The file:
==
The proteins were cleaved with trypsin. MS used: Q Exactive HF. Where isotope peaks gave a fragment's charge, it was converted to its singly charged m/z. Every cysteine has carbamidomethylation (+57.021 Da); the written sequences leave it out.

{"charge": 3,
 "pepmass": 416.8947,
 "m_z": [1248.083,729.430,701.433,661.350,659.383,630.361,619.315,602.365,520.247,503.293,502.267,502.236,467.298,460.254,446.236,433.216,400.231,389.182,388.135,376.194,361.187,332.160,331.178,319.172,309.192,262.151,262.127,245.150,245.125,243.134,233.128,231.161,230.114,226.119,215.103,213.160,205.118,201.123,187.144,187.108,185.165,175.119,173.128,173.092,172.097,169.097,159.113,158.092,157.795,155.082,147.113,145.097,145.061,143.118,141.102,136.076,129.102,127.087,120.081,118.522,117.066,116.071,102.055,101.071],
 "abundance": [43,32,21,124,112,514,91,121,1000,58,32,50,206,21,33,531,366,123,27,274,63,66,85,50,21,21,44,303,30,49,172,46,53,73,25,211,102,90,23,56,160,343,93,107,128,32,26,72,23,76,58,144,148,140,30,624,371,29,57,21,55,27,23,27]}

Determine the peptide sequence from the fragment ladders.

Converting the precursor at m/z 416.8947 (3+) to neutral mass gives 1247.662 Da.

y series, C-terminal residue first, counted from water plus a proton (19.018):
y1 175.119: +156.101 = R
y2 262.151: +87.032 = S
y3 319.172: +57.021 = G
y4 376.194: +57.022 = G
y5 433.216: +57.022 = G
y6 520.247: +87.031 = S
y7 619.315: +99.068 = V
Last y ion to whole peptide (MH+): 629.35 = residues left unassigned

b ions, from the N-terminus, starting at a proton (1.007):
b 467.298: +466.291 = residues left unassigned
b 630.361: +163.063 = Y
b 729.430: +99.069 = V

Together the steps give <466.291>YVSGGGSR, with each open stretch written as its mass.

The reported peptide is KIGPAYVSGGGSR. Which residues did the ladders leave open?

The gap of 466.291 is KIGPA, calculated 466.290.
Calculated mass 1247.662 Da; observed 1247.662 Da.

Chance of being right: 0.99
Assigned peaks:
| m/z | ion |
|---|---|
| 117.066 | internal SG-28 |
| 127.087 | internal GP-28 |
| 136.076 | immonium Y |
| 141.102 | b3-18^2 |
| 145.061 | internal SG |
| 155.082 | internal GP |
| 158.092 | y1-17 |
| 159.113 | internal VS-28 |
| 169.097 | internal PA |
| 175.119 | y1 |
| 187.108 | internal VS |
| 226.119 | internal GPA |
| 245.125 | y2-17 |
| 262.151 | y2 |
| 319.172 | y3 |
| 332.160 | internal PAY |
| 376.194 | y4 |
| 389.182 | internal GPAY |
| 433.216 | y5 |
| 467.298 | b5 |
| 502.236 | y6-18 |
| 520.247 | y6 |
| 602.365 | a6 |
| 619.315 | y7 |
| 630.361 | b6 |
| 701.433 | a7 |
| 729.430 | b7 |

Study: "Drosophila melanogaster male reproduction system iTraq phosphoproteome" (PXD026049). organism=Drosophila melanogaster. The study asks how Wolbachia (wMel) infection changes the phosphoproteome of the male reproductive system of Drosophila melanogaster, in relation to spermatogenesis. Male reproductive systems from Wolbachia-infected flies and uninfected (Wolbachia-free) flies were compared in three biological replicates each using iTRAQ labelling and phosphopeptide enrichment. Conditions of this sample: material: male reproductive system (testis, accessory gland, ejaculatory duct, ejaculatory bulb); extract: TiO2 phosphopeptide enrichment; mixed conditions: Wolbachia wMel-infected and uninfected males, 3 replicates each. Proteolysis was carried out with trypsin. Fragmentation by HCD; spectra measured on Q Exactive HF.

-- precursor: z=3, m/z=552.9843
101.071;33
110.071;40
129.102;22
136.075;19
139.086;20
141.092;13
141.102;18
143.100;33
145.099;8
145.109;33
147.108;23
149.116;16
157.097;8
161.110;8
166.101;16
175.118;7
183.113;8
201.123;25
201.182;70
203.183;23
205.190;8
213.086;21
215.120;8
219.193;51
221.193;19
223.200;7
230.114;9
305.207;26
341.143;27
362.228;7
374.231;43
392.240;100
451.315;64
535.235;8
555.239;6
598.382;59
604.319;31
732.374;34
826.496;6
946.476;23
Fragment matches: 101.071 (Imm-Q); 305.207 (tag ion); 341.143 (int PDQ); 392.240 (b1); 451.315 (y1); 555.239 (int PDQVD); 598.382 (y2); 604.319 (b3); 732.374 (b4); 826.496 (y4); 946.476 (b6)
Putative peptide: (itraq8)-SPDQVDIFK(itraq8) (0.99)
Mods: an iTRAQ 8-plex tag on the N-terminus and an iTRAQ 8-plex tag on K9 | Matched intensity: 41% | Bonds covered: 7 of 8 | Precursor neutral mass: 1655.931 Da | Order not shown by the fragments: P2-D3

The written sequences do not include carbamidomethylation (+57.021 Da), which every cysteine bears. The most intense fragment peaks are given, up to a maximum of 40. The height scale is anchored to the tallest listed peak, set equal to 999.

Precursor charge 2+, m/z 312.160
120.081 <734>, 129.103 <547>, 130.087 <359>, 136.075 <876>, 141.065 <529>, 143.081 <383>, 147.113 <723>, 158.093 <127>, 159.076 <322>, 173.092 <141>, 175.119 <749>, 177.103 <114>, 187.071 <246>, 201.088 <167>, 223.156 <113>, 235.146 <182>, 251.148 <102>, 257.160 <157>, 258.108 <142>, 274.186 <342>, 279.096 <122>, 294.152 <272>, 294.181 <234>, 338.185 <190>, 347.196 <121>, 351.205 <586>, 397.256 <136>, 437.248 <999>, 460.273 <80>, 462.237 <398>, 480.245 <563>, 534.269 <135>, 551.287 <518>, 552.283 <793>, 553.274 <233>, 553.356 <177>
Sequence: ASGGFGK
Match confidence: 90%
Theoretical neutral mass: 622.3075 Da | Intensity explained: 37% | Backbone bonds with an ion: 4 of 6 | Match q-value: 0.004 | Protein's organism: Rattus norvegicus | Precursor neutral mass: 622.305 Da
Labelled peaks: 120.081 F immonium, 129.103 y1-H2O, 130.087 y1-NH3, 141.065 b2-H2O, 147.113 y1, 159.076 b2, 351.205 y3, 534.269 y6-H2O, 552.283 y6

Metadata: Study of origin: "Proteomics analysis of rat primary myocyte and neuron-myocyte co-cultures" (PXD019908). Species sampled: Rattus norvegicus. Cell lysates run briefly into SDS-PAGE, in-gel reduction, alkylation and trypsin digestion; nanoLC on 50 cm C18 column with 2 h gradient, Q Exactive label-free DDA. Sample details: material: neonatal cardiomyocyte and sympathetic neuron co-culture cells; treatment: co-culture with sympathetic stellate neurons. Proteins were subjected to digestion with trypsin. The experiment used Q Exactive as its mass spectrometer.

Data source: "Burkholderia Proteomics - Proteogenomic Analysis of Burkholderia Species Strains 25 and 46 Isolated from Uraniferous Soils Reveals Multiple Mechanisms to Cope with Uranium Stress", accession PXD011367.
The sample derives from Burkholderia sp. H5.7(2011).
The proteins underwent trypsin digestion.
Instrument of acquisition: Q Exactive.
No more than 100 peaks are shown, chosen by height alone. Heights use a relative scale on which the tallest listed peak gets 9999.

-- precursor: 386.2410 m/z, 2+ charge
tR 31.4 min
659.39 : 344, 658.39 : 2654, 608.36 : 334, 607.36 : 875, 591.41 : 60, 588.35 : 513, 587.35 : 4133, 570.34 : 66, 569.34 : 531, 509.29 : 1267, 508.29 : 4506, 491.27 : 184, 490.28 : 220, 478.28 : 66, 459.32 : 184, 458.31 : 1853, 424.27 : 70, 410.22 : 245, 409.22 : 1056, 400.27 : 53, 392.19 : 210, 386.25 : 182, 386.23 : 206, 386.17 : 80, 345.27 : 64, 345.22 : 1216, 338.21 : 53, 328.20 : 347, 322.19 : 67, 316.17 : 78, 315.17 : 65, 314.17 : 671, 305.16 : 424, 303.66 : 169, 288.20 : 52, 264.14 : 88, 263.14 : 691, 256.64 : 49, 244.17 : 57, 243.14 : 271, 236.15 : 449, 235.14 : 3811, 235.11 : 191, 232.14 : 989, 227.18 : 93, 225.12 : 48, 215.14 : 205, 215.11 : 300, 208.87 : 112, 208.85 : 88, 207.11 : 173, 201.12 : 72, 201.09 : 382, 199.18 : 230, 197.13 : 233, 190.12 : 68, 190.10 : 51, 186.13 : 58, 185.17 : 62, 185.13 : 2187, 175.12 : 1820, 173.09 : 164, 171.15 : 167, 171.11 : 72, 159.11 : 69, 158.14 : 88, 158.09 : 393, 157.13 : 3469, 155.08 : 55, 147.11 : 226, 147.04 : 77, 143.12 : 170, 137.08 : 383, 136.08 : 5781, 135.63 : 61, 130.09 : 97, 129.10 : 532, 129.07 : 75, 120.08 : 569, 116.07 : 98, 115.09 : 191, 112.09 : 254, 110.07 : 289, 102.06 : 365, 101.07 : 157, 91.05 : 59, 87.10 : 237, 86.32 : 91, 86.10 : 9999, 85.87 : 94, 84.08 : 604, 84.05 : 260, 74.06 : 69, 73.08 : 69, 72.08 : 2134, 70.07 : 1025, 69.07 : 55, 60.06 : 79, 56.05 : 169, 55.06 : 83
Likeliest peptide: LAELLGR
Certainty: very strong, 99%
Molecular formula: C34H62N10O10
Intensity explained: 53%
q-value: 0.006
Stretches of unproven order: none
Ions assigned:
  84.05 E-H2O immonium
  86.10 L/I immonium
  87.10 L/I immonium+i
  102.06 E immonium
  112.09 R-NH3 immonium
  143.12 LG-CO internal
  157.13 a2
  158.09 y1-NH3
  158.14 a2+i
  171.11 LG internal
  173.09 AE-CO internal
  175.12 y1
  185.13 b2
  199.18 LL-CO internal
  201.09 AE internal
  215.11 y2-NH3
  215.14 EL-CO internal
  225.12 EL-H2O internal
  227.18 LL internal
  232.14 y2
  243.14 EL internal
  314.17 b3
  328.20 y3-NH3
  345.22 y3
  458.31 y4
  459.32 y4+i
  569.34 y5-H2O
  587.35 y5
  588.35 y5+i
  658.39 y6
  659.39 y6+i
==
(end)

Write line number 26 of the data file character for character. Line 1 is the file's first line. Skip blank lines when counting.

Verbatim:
Assigned peaks: